Penstemon Mitchell (Plantaginaceae) is one of the largest, most diverse plant genera in North America. Their unique diversity, paired with their drought-tolerance and overall hardiness, give Penstemon a vast amount of potential in the landscaping industry—especially in the more arid western United States where they naturally thrive. In order to develop Penstemon lines for more widespread commercial and private landscaping use, we must improve our understanding of the vast genetic diversity of the genus on a molecular level. In this study we utilize genome reduction and barcoding to optimize 454-pyrosequencing in four target species of Penstemon (P. cyananthus, P. davidsonii, P. dissectus and P. fruticosus). Sequencing and assembly produced contigs representing an average of 0.5% of the Penstemon species. From the sequence, SNP information and microsatellite markers were extracted. One hundred and thirty-three interspecific microsatellite markers were discovered, of which 50 met desired primer parameters, and were of high quality with readable bands on 3% Metaphor gels. Of the microsatellite markers, 82% were polymorphic with an average heterozygosity value of 0.51. An average of one SNP in 2,890 bp per species was found within the individual species assemblies and one SNP in 97 bp were found between any two supposed homologous sequences of the four species. An average of 21.5% of the assembled contigs were associated with putative genes involved in cellular components, biological processes, and molecular functions. On average 19.7% of the assembled contigs were identified as repetitive elements of which LTRs, DNA transposons and other unclassified repeats, were discovered. Our study demonstrates the effectiveness of using the GR-RSC technique to selectively reduce the genome size to putative homologous sequence in different species of Penstemon. It has also enabled us the ability to gain greater insights into microsatellite, SNP, putative gene and repetitive element content in the Penstemon genome which provide essential tools for further genetic work including plant breeding and phylogenetics.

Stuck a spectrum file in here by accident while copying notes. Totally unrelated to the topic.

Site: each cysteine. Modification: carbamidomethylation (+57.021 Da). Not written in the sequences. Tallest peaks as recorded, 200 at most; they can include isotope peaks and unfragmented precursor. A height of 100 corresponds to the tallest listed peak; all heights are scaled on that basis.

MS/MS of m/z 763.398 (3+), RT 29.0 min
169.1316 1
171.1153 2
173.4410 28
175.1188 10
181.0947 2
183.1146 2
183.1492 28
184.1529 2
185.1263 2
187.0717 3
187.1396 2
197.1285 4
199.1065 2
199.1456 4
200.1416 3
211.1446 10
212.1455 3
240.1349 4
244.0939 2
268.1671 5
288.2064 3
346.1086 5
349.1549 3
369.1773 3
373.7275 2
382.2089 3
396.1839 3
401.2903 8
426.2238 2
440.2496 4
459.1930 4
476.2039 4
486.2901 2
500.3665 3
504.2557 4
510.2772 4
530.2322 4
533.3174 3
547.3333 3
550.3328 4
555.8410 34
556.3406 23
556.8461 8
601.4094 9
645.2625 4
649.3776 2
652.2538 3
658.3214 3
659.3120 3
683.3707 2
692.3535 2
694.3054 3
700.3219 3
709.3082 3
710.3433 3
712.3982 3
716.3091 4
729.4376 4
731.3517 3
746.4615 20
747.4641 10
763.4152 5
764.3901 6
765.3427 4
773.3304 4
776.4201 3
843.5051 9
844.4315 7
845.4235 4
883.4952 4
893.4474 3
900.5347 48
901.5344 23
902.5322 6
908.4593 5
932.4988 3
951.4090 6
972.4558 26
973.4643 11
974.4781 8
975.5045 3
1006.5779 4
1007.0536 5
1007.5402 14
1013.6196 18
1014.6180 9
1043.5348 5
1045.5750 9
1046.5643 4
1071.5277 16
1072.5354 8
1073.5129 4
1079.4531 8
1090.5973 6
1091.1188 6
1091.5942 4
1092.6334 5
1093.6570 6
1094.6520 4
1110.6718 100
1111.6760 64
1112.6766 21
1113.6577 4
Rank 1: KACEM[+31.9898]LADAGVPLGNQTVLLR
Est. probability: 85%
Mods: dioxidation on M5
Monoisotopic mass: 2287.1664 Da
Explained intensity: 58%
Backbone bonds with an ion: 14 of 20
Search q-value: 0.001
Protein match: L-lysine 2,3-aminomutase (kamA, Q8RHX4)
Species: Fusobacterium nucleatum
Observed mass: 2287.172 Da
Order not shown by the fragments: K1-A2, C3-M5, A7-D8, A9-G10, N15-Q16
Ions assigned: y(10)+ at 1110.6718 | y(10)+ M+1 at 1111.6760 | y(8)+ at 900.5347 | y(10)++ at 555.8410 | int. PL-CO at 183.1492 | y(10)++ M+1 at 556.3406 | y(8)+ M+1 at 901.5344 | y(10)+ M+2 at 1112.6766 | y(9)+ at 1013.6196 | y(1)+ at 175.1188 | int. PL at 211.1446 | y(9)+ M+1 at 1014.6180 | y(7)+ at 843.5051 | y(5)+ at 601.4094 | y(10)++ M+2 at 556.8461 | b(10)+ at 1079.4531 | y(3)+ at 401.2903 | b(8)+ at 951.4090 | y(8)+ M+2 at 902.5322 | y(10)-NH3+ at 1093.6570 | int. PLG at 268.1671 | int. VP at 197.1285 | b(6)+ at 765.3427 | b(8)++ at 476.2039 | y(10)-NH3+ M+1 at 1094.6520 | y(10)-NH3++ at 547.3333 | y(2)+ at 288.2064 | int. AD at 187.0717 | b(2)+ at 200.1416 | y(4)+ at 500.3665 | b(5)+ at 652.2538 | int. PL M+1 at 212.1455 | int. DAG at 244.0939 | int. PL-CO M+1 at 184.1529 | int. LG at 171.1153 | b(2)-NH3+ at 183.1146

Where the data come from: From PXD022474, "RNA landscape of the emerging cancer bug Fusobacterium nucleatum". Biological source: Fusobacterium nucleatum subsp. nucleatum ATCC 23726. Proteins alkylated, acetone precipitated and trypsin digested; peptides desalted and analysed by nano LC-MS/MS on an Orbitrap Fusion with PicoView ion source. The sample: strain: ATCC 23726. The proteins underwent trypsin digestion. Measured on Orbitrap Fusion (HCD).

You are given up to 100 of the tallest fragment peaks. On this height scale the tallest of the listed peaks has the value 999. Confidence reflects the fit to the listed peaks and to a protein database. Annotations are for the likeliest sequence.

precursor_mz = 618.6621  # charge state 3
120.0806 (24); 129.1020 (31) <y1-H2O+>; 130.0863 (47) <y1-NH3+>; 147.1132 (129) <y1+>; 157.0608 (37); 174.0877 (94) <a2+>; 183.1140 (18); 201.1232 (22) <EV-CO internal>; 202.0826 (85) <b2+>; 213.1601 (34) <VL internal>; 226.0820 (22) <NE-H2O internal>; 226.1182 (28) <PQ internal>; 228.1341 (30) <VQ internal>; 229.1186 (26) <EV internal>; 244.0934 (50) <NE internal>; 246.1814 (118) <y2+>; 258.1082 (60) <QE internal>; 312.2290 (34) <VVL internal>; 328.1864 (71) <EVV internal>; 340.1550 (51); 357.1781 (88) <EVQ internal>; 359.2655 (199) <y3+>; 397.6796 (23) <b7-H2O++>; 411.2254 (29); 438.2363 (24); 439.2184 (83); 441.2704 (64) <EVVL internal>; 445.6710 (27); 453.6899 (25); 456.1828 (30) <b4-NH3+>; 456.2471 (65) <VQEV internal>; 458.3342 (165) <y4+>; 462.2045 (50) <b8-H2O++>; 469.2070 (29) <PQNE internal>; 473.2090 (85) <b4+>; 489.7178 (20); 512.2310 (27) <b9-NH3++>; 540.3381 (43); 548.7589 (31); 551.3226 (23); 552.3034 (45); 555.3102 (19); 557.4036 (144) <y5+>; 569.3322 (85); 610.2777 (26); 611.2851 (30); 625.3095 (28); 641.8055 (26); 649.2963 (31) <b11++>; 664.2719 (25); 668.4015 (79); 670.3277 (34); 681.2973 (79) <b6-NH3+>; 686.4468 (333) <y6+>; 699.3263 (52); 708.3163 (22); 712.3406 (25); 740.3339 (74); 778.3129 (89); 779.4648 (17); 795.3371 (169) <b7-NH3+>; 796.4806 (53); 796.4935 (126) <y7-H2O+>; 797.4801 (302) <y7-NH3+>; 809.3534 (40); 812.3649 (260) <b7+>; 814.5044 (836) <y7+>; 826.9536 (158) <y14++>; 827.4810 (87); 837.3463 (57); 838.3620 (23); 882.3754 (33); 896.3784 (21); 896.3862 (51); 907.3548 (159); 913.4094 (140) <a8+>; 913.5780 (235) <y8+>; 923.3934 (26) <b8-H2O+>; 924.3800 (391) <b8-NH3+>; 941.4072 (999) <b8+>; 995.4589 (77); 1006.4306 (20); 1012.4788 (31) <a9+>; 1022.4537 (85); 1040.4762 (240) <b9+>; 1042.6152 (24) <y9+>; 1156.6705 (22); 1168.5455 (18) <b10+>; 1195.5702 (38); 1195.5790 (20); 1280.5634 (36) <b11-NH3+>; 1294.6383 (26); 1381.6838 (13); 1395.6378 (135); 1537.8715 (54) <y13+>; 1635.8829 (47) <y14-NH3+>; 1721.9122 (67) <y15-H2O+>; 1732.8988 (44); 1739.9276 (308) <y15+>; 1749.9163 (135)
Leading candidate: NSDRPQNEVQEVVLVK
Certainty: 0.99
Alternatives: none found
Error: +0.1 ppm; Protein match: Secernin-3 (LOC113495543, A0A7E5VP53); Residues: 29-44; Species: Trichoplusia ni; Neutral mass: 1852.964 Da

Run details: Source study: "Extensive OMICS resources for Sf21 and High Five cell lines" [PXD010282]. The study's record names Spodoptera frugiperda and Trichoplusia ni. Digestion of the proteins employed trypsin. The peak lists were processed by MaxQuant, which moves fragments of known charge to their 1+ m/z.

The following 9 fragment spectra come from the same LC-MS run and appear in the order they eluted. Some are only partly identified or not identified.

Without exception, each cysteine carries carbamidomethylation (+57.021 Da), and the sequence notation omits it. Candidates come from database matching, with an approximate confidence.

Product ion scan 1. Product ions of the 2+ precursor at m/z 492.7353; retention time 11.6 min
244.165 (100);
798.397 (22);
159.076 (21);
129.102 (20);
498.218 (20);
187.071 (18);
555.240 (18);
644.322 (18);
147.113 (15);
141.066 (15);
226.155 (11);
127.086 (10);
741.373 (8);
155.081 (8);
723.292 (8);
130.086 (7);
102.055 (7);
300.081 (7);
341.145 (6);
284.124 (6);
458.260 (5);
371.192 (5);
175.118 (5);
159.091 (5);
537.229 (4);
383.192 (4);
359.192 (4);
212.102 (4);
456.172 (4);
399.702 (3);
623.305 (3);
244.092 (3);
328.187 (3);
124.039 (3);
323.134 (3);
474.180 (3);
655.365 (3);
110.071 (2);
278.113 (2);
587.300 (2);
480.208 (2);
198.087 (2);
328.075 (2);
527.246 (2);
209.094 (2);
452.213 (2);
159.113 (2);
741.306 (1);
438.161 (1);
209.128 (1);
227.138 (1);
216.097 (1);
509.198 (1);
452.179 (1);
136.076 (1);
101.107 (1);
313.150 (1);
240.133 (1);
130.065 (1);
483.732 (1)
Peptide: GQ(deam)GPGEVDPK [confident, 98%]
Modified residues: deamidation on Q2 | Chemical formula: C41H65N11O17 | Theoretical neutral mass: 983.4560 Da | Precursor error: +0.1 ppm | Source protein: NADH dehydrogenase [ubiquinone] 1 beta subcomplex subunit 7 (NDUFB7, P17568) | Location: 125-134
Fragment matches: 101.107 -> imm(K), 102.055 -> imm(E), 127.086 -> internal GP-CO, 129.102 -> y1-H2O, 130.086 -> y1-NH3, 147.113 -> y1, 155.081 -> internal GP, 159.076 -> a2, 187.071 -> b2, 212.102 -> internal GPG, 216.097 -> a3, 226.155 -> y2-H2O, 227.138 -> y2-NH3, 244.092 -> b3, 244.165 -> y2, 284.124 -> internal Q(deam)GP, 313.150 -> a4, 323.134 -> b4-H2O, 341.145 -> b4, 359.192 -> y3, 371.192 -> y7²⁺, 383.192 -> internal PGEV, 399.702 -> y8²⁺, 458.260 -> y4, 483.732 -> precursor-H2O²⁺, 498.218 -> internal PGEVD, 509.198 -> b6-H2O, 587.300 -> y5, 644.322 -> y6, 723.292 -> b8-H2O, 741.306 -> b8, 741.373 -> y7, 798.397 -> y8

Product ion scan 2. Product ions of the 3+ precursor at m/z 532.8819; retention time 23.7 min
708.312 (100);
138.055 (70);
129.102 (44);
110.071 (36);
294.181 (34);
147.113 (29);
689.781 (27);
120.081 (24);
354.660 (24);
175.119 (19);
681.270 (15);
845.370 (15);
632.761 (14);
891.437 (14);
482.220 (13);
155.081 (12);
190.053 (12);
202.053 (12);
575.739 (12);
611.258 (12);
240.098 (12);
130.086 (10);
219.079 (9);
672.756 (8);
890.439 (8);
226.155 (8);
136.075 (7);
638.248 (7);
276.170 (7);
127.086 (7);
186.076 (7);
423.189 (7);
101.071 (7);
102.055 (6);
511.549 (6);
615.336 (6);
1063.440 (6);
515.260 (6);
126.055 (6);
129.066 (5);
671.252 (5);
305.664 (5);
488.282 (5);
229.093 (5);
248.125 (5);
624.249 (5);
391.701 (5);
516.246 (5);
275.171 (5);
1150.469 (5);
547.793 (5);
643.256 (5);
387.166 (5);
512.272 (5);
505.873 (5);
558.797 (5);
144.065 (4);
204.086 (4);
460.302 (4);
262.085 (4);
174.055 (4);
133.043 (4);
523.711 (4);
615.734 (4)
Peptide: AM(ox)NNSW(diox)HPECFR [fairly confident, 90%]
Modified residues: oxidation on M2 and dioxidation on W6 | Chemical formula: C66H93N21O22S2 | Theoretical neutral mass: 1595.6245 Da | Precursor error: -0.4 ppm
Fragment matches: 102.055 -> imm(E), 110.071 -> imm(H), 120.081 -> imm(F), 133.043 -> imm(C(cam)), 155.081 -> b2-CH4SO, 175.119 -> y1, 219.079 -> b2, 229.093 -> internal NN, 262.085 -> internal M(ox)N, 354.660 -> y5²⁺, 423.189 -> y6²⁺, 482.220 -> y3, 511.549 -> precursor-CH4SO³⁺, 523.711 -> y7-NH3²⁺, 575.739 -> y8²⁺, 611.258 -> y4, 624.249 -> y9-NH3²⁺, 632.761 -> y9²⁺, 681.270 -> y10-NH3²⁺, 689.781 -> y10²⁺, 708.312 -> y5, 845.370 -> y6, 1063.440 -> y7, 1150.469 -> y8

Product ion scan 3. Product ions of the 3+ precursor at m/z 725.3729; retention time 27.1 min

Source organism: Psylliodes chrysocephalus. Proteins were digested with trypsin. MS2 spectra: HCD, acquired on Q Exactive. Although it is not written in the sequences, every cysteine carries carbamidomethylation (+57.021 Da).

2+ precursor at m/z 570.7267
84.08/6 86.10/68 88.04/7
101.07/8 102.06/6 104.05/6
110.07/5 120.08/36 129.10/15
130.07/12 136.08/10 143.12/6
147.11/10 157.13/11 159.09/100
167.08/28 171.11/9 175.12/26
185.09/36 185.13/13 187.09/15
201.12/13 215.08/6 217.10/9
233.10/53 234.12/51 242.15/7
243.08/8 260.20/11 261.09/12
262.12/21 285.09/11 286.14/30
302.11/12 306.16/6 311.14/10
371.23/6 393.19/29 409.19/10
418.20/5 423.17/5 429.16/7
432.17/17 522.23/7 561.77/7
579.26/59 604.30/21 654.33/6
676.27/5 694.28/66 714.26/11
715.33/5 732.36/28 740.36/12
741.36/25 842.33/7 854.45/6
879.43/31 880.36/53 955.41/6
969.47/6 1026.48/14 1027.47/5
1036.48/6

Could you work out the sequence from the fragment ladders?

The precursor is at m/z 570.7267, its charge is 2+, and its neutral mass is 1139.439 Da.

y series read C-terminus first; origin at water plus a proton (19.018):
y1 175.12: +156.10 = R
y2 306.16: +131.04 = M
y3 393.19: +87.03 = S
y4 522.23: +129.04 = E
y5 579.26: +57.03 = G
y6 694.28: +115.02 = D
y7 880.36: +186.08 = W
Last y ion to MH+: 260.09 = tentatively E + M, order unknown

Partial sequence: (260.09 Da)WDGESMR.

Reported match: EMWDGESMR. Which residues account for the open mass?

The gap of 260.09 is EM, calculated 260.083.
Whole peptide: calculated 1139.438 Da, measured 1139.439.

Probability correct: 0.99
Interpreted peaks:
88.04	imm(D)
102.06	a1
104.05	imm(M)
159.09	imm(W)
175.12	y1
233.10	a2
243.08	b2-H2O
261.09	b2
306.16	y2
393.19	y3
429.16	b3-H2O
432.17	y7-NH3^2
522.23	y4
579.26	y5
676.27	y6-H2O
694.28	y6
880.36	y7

College and Department

Life Sciences; Plant and Wildlife Sciences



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Penstemon, genome reduction, pyrosequencing, repetitive elements, gene ontology